Veterans Administration physician accused of botching cancer treatment
The expert assigned by the Veterans Administration to "touch up" the treatment of veterans given the wrong doses of radiation for prostate cancer in Philadelphia was accused in federal lawsuits of botching the radiation treatments for three of his patients.
Court records show Kent Wallner, the Seattle VA physician, was accused in lawsuits against the VA of causing extensive damage to three veterans being treated for prostate cancer. Two of the three cases were settled for $1 million apiece. The third case was dismissed, and an appeal to the Supreme Court is being considered.
"This is truly the fox guarding the hen house," said Ann R. Deutscher, a Seattle lawyer who represented the veterans in the cases involving Wallner. "I'm just astounded," she said when informed the eight patients from Philadelphia were sent to Wallner.
Deutscher said evidence gathered in the Seattle cases showed Wallner incorrectly calculated the radiation doses for some patients and in other cases made no calculation.
Wallner said he was not allowed to comment and referred questions to the VA.
The three cases demonstrated a "total lack of oversight" by the VA for the prostate cancer treatment, called brachytherapy, Deutscher said. Under the procedure, rice kernel-sized radioactive pellets are implanted in the prostate to kill the cancer cells.
VA spokeswoman Katie Roberts said she could not respond to questions about Wallner or the lawsuits but issued a brief statement:
"When the department discovered a problem with the brachytherapy, all affected veterans were informed and treated. The VA is actively using this experience to implement stricter protocols of accountability and transparency throughout the department," Roberts wrote in an e-mail.
An investigation of the suspended program at the Philadelphia VA showed insufficient doses of the radioactive seeds were administered to 57 patients, while 35 received excessive doses. In some cases, according to the report, the seeds ended up in the wrong organ, causing serious internal injury.
VA officials said when the Philadelphia treatment errors were uncovered, eight patients were flown to Seattle, where Wallner performed tests to determine whether additional radiation treatment was needed. According to the VA, the eight received corrective "touch-up" implants.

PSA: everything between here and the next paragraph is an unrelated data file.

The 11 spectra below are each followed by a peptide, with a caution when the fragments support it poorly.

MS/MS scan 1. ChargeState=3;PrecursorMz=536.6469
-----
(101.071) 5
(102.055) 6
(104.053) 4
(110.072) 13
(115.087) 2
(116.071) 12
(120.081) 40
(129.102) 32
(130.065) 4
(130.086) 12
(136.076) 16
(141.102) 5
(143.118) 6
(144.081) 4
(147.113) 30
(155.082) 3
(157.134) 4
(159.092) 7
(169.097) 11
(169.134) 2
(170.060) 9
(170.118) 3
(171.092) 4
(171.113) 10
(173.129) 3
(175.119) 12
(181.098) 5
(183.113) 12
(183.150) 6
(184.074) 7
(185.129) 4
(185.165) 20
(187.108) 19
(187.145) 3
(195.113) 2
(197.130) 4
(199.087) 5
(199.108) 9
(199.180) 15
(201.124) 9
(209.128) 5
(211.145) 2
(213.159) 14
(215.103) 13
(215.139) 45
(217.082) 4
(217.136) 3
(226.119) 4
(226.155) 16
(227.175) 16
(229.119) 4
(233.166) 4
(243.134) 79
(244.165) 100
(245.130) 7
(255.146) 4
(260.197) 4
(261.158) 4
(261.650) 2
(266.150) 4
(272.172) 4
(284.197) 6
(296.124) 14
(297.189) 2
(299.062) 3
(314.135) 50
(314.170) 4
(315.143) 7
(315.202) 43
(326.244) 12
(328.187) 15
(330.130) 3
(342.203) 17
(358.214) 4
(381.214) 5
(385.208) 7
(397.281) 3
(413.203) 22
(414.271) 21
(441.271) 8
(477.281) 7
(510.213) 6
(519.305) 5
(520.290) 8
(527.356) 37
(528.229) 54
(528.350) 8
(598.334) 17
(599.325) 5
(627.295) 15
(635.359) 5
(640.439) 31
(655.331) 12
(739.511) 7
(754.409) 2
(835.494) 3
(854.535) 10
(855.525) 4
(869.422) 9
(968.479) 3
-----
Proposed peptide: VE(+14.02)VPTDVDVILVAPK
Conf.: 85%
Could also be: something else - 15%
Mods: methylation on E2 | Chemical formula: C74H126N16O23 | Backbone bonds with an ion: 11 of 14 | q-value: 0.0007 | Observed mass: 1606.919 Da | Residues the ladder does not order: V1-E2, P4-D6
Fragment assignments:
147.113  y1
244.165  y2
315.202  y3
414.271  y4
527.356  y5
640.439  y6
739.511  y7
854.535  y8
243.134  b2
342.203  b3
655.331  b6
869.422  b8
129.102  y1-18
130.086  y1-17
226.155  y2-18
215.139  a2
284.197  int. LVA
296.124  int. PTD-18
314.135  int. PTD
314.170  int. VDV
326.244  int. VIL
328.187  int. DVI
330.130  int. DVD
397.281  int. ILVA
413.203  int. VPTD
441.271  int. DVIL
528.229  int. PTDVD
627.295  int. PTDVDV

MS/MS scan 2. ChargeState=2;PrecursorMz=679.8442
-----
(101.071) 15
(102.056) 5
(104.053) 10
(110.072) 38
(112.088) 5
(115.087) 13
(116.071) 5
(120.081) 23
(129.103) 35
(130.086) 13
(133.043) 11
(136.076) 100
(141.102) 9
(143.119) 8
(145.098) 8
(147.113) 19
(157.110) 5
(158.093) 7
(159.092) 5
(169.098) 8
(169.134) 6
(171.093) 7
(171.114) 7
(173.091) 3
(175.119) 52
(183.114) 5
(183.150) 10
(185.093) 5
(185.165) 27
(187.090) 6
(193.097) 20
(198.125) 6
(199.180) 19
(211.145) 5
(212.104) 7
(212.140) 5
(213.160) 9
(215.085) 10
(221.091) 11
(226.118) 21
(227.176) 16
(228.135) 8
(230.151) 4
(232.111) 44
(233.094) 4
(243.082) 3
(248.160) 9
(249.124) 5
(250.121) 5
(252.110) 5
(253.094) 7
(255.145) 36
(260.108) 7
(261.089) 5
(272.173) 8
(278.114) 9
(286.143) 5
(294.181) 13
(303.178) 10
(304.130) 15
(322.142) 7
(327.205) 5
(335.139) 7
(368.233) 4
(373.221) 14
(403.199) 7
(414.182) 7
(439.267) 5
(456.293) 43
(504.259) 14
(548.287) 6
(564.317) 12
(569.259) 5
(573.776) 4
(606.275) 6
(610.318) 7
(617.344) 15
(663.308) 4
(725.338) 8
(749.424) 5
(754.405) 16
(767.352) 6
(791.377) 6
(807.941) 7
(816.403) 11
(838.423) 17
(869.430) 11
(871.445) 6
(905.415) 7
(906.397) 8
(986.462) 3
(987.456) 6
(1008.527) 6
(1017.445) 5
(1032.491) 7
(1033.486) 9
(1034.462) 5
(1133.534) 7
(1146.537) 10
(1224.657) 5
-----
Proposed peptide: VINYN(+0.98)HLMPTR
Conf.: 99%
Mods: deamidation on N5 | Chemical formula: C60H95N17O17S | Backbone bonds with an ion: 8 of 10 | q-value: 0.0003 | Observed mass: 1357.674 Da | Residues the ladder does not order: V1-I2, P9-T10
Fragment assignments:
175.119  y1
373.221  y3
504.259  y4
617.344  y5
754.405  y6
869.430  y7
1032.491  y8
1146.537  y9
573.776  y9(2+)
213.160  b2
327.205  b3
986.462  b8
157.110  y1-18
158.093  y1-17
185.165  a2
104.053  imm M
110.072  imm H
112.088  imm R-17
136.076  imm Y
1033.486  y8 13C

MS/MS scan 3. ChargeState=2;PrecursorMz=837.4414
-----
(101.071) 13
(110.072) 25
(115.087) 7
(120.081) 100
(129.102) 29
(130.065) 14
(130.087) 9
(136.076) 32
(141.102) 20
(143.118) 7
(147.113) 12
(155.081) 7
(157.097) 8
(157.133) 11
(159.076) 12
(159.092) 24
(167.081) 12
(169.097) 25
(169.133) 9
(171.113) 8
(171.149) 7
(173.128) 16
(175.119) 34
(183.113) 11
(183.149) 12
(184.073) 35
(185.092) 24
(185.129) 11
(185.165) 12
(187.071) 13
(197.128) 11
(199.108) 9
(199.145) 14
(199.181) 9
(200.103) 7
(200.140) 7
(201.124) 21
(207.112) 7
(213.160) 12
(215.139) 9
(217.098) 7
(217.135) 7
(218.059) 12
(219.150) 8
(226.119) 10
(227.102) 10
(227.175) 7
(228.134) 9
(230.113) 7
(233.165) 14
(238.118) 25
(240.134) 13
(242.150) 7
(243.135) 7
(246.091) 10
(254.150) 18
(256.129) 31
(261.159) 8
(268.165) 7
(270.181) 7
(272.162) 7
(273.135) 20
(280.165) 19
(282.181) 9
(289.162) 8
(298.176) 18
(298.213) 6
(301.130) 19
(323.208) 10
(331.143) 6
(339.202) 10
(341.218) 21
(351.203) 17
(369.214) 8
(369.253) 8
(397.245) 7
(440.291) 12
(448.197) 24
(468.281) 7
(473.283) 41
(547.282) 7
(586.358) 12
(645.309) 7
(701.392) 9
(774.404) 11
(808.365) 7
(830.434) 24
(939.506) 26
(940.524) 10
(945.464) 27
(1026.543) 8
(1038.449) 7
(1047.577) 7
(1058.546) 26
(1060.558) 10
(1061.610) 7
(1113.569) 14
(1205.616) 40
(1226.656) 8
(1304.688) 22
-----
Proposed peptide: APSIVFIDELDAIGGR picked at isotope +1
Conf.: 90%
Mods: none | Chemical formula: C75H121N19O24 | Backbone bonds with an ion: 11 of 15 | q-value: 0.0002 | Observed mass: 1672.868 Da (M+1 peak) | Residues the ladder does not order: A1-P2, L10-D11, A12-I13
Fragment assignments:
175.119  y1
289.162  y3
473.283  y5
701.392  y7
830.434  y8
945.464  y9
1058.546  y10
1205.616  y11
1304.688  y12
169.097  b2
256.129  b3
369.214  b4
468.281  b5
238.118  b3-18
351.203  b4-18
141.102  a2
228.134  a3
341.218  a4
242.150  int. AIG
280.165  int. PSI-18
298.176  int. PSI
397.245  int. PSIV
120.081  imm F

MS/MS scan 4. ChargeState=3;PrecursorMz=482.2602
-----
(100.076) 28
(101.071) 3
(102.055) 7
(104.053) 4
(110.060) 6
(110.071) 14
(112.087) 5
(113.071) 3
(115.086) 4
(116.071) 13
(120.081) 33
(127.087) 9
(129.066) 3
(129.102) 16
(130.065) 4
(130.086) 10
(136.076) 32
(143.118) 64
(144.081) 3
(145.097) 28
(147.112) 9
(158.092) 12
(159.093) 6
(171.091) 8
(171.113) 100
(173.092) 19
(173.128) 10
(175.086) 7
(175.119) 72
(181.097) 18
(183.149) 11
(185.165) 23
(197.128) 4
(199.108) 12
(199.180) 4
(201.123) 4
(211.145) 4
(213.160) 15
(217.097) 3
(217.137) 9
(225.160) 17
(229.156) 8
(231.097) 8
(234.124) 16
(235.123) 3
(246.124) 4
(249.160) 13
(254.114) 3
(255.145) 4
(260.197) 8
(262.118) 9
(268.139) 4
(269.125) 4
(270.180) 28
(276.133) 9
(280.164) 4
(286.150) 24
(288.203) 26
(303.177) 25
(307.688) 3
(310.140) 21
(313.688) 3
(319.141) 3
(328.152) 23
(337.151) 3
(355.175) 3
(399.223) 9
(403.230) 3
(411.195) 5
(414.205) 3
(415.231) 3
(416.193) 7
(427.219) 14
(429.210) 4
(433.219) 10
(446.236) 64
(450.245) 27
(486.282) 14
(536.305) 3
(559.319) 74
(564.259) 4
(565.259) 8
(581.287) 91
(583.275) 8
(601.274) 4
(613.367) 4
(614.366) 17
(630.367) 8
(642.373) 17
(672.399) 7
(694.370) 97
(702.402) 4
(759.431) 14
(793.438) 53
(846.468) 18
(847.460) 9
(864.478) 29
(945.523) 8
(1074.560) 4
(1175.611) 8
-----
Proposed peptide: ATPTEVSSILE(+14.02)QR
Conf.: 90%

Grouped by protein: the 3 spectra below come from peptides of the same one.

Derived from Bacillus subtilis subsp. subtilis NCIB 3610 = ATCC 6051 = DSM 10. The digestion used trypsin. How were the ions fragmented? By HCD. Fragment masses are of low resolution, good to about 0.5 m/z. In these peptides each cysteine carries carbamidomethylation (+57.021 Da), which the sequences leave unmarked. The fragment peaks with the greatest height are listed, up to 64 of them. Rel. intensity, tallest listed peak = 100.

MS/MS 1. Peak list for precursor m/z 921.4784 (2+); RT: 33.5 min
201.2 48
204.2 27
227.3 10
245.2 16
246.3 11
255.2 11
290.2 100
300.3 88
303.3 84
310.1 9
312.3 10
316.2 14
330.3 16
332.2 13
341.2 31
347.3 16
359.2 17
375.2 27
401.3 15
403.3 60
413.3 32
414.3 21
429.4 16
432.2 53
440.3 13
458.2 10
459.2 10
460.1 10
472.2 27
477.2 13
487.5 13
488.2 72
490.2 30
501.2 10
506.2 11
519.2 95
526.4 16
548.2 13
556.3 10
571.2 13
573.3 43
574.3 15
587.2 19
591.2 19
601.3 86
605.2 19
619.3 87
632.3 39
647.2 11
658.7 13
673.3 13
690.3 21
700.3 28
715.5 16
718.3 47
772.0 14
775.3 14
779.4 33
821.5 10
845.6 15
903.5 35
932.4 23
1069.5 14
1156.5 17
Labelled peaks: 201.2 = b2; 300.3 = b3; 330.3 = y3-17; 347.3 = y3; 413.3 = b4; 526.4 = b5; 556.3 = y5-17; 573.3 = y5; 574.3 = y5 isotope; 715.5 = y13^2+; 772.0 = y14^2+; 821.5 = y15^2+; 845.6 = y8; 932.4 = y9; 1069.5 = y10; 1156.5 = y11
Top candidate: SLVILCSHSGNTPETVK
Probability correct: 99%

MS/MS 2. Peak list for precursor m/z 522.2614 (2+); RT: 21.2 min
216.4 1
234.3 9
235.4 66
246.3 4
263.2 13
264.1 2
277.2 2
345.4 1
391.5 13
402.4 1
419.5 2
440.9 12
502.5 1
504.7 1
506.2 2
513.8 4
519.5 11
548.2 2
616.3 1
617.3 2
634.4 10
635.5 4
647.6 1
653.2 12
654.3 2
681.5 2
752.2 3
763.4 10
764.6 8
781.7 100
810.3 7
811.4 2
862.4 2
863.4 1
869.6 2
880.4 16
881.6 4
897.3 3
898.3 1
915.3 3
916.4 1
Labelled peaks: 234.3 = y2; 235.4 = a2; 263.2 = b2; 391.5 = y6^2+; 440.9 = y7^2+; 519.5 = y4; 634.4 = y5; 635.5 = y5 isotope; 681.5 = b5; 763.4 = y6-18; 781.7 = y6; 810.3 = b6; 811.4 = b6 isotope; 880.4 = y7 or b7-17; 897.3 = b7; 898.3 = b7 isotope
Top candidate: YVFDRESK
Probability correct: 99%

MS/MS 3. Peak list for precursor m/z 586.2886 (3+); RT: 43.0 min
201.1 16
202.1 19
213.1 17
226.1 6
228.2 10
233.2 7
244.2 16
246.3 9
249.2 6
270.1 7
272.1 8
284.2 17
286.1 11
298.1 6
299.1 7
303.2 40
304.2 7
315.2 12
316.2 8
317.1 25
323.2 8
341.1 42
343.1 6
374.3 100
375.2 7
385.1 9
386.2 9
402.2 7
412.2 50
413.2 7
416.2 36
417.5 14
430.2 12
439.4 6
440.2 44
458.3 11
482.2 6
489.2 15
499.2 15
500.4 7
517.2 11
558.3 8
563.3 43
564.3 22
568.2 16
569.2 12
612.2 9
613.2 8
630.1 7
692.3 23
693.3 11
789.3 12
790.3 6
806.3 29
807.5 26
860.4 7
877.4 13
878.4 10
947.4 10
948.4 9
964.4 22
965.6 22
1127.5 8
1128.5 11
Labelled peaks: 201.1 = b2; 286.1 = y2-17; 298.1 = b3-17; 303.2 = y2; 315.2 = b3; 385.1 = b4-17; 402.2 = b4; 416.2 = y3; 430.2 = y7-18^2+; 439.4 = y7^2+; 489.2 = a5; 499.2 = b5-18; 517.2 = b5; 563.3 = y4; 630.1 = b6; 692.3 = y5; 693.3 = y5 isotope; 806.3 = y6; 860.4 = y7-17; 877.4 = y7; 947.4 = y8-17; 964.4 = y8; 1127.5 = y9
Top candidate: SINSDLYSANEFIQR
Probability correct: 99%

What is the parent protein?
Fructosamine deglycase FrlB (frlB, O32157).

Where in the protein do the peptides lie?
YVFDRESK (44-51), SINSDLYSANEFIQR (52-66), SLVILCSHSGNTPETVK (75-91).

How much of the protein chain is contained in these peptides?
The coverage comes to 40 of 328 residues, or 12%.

In Philadelphia, the inaccurate dosages have been traced to a piece of medical equipment used to measure radiation levels that was inexplicably disconnected.
A congressional committee is scheduled to hold a hearing today in Washington to question the lead physician in the Philadelphia implant program. Dr. Gary Kao will be the primary witness before the House Veterans Affairs Committee. Other witnesses include Pittsburgh-based Michael Moreland, head of the VA health program in the region that includes Pennsylvania and four adjoining states.
Michael Barrett, the attorney for one of those patients, said he was unaware of the lawsuits involving Wallner.
An expert's medical report on one of Deutscher's clients, Donald C. Jones, showed he was given twice the normal dose of radiation. In addition, the seeds were misplaced causing damage to the rectum. The expert concluded Jones "sustained unacceptable toxicity."
Jones and Dennis Egemo, another veteran treated by Wallner, had to undergo corrective surgery because of injuries from the radiation treatment, court records show. Their cases were settled in late 2007 for $1 million each, Deutscher said.
Deutscher represents a third veteran, Michael B. Marley, who was treated by Wallner. Marley is considering an appeal of his case's dismissal.
Deutscher charged that an assistant U.S. attorney sent a misleading letter to Marley, an elderly and disabled veteran who lives alone in a trailer in Alaska. As a result of the letter, she said Marley agreed to withdraw his original lawsuit under the mistaken belief that he could refile it. However, the statute of limitations expired.
"Its an absolute miscarriage of justice," Deutscher said.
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